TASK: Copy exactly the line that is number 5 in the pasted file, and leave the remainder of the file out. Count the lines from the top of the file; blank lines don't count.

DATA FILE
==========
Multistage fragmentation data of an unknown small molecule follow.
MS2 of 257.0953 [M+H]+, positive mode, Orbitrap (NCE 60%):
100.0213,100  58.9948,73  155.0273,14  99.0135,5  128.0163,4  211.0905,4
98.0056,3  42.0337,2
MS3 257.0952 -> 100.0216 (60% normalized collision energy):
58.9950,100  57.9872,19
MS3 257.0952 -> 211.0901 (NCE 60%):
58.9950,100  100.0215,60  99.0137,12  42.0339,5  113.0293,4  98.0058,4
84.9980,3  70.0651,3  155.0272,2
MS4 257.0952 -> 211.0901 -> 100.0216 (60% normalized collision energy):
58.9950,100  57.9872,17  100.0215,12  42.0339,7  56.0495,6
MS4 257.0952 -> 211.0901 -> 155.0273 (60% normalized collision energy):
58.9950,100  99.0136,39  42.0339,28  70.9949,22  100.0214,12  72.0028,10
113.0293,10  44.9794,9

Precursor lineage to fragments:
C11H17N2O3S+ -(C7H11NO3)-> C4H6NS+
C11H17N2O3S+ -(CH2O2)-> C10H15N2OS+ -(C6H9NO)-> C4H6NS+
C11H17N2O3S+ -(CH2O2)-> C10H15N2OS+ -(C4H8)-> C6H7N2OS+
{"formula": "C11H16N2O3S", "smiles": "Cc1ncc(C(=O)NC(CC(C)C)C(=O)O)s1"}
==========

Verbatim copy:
MS3 257.0952 -> 100.0216 (60% normalized collision energy):